09 February 2006

Incremental Costs

I got a great deal on a boat; when I told the surveyor, he whistled in appreciation. Not much better than an appreciation whistle. But the costs will continue for a bit.

First off, I need new sails. So, I'm meeting the sailmaker down at the boat this afternoon for measurements. Through a friend I'm getting a nice discount at North for some racy cruising sails (that's heavy dacron but with full battens and a loose foot). After the discount, it's more than the offshore guys, but less than every other major loft. And he has been giving excellent service, with advice, constant communication, and now this measuring business. Wouldn't have expected that on a boat that had 1000 identical rigs built.

Second off, my beautiful wife needs new cushion covers. There, I'm hitting up an old internet friend who does incredible work. At a great price. Seriously, check out those auctions for some great canvas work.

Other than that, there are just some miscellaneous hardware requirements. Why doesn't the boat have cam or clam cleats for the jib sheets? Who wants to tie off the sheet in between every adjustment? Did these people not trim their sails? The mainsheet gets run off to the starboard side....what happens on a windy day on port tack, do you just park everyone down on the low side and try to go slower?

Those are the important things. Oh, and the head. Seems to me there's nothing more important to replace on a 30 year old boat than the head. That's one thing that just can't be clean enough unless it's new out of the box.

So, with those items I've over doubled the cost of the boat. At least I'll always have that whistle.


Anonymous said...

Keep the old sails. You never know when they'll come in handy.

Costs ... this is just chapter 1.
It never ends.

Anonymous said...

Congrats on the boat. If you hadn't gotten such a good deal on the boat, you might not be so happy about having to make the changes to it, but these changes are what makes the boat work for the way you want to sail it-would you really want to sail it without cam cleats for the jib sheets?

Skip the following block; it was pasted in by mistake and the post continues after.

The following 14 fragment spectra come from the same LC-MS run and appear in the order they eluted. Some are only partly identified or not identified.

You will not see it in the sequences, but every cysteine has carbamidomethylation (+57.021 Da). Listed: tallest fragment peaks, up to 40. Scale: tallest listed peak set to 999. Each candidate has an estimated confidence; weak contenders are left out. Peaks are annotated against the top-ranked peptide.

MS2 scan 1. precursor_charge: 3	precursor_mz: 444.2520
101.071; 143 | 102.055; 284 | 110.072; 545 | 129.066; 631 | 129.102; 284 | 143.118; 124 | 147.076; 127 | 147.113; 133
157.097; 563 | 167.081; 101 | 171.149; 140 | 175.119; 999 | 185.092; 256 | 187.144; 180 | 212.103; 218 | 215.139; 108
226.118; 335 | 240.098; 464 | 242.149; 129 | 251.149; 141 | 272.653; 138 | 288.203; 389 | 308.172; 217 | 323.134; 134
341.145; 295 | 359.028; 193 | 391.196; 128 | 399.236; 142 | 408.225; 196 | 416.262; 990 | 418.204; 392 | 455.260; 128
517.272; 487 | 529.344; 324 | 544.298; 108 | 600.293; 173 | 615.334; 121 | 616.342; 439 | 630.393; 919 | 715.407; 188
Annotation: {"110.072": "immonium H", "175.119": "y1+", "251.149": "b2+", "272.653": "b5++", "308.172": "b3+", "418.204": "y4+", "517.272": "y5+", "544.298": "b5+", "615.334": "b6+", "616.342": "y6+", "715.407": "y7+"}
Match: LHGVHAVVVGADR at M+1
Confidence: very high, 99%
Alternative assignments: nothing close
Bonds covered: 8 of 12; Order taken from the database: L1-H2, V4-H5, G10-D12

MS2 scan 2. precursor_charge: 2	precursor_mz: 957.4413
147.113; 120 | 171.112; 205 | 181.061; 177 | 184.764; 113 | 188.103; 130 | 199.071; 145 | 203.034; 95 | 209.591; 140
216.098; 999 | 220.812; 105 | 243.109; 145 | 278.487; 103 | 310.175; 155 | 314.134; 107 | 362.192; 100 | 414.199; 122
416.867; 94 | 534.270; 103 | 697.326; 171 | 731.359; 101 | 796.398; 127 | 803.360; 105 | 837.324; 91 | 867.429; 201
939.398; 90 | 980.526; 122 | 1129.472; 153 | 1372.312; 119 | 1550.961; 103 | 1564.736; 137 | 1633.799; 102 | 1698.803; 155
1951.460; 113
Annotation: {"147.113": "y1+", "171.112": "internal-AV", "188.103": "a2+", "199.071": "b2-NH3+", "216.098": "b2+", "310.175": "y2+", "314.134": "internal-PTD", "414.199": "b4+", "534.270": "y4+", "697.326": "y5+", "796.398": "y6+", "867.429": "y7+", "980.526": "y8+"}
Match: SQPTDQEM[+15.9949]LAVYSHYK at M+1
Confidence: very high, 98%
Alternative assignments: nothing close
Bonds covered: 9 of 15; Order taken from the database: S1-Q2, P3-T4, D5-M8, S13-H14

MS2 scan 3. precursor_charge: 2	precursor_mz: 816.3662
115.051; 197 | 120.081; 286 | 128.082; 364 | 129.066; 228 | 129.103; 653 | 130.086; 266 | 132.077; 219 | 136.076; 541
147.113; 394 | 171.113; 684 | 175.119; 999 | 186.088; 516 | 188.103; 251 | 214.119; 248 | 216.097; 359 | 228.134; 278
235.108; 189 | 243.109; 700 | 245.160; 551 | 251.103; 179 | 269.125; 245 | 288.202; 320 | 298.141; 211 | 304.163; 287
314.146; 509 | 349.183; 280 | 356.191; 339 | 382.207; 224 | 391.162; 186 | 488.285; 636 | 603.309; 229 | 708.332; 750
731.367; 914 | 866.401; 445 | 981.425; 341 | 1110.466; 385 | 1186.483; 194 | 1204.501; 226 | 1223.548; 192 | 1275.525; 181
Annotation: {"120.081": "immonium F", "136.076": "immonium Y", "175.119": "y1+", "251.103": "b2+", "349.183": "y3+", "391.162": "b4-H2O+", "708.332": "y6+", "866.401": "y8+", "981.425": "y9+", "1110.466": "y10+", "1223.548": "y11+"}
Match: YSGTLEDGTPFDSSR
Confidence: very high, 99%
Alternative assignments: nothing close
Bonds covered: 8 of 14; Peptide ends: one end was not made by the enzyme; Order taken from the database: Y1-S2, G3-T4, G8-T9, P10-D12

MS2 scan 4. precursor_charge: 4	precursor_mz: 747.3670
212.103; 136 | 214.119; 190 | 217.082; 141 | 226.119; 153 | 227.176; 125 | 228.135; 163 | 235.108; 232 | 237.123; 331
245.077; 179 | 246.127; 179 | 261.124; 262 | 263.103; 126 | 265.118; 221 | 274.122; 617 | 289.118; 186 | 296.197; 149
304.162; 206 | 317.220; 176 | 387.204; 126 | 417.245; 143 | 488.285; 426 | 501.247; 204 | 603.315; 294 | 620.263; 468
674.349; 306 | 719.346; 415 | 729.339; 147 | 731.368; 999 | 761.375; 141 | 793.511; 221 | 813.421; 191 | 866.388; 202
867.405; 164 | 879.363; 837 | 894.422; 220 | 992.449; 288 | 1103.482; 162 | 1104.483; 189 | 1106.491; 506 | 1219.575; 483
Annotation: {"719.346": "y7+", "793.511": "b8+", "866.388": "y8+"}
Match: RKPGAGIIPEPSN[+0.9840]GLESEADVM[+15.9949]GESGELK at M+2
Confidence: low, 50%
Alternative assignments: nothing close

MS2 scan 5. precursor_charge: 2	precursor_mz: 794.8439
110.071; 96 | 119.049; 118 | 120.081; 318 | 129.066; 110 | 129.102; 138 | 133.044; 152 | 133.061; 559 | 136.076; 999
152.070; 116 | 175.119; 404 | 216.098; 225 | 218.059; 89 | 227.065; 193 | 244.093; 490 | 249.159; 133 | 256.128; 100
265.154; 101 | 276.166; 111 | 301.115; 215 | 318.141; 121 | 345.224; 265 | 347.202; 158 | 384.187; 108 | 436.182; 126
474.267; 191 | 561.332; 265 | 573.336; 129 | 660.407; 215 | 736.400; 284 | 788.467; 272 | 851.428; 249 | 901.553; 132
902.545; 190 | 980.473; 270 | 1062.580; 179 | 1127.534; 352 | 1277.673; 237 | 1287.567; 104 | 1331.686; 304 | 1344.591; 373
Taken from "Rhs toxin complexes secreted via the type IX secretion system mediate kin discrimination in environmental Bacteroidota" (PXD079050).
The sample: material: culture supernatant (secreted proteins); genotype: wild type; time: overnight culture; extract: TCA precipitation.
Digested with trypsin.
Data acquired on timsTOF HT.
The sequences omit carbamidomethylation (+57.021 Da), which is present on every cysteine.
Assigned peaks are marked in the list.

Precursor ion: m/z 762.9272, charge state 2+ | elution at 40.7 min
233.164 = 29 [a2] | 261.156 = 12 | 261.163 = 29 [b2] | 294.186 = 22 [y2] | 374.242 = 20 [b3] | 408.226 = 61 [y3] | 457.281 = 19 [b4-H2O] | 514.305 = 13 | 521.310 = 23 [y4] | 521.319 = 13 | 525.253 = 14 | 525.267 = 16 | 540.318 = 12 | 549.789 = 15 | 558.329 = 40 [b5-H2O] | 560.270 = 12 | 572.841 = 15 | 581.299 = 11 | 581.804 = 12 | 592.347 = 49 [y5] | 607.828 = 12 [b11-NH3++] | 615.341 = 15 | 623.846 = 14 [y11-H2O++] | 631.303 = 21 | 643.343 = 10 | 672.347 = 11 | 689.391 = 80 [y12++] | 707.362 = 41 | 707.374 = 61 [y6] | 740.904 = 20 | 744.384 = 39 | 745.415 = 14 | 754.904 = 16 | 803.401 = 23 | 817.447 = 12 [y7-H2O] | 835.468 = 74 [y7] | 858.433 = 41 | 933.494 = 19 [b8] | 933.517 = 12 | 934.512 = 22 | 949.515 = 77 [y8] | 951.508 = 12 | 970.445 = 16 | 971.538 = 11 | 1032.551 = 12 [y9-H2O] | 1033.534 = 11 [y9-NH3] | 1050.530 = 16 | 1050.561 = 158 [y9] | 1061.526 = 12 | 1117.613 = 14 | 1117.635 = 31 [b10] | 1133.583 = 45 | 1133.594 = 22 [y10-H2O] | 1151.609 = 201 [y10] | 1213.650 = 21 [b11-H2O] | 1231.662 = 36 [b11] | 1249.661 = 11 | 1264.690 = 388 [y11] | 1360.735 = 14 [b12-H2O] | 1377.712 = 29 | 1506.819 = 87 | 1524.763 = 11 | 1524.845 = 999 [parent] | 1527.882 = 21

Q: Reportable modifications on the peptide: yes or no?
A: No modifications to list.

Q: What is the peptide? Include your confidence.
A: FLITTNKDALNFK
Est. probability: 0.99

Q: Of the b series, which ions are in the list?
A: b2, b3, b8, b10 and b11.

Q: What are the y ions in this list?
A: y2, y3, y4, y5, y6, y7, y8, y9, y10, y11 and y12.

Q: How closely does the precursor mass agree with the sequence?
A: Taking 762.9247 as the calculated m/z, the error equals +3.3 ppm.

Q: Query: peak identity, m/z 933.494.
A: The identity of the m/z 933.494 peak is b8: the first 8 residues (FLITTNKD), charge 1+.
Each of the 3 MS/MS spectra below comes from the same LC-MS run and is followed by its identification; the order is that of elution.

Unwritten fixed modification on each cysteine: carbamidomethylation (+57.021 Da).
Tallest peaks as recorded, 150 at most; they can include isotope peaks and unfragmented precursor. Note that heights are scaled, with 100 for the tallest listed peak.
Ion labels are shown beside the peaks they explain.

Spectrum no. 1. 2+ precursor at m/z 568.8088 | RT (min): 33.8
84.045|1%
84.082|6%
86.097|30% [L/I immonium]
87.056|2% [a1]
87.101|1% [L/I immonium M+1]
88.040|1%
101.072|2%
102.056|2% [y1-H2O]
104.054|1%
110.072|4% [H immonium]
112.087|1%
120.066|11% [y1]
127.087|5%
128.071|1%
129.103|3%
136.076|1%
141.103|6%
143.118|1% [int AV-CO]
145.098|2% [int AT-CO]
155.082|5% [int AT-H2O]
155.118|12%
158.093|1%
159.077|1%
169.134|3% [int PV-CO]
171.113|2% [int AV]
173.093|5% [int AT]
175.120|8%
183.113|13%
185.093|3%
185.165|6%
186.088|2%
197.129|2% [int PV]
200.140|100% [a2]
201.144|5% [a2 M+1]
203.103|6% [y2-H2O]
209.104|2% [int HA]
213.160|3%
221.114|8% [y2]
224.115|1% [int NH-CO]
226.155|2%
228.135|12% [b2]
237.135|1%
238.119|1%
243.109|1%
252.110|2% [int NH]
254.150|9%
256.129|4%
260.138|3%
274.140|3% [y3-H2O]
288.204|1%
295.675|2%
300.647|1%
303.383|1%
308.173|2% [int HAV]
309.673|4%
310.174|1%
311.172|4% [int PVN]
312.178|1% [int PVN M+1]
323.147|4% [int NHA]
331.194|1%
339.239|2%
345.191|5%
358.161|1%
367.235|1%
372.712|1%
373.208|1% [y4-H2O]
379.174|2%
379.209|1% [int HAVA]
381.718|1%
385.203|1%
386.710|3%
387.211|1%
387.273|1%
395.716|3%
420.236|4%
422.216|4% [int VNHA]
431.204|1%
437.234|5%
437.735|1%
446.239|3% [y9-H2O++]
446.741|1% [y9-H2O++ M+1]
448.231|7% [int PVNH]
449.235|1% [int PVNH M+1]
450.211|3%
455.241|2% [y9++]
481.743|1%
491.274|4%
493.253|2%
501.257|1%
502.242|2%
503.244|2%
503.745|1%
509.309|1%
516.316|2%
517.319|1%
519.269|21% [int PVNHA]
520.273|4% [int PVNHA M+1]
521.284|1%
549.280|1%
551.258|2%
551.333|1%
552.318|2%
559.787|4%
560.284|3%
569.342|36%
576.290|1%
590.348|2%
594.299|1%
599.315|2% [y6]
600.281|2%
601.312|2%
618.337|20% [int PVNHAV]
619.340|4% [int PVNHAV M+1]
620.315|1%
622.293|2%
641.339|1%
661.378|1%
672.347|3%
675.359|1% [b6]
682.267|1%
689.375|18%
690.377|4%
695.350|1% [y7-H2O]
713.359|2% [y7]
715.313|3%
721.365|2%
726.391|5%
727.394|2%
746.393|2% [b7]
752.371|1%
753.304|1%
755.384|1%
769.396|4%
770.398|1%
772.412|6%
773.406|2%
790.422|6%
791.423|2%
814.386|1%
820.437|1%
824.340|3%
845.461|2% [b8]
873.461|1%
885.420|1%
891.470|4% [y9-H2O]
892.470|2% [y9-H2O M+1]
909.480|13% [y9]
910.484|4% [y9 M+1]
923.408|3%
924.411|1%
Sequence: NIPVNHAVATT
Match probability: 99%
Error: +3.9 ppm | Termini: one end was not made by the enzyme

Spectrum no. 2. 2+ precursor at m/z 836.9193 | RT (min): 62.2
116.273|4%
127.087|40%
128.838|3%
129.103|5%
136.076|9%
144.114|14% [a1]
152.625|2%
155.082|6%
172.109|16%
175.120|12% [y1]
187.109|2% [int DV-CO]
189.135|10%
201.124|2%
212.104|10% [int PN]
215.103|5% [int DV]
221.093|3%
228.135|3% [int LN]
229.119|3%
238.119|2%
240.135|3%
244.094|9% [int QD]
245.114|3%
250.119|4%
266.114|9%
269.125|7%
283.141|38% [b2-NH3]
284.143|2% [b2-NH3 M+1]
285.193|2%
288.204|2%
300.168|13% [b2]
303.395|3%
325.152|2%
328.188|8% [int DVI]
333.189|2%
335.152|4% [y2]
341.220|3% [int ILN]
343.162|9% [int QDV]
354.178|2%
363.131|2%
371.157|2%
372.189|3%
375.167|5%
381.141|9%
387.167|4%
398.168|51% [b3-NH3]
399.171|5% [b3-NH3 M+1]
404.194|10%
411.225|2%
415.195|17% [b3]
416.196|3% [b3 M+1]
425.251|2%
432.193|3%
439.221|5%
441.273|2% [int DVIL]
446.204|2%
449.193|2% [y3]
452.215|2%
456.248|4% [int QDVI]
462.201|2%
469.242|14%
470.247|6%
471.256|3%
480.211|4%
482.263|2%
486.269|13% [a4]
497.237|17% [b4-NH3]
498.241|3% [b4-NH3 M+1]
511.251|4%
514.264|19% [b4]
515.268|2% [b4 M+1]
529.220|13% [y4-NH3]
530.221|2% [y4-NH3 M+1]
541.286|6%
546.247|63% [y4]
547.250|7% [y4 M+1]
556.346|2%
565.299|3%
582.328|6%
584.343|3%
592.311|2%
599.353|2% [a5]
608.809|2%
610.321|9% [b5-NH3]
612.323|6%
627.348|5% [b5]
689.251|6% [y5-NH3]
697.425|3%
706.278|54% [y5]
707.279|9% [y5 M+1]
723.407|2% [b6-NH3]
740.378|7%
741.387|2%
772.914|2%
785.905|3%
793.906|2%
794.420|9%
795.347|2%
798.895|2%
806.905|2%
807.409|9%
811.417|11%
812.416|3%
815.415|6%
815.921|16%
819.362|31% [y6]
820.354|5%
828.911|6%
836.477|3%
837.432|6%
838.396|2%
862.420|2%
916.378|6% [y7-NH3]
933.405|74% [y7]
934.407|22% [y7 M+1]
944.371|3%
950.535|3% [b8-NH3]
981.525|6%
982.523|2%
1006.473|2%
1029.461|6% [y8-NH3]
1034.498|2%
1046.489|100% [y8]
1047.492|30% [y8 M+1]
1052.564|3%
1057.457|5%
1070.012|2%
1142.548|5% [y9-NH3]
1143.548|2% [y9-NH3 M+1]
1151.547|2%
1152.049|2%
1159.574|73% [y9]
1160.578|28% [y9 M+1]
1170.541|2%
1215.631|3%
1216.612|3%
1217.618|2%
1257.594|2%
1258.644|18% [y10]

Litoralis said...

What kind of mainsheet setup will you end up using? Can you just use a big ratchet block with a cam cleat or do you need to have a more complicated system? Is there a traveller?

EVK4 said...

I'm going with a Harken 57mm carbo ratchamatic triple with a cam cleat that will lead up to 3 harken carbos on the boom. The triple will be on the traveller. It's probably a bit overbuilt but it utilizes what's there and the ratchamatic can be a lifesaver out on the SF Bay.

Carol Anne said...

The biggest incremental cost with my new boat will be the trailer. We'll be helping to build it, to keep costs down. Then some of the rigging needs replacement. At least I don't have to worry about sails; it's nice to know somebody who has an endorsement deal and gets new sails free every year and so has nice ones to give away on a regular basis.

Pat said...

Carol Anne's boat:

Friday - Sunday
travel expenses of about $1500 (diesel fuel, motel, airfare, meals, etc.)

$510 blocks and line to make a mast-moving system, miscellaneous hardware and supplies, 1 book
$294 yard bill; remove mast, haul boat on Travelift, pressure wash, 1 quart of paint to touch-up hull
$70 Target; straps to secure boat to trailer

$140 mostly for a hand-bearing compass
Tuesday (today)
$160 4 quarts bottom paint (Pettit SR-21)
$145 boat compass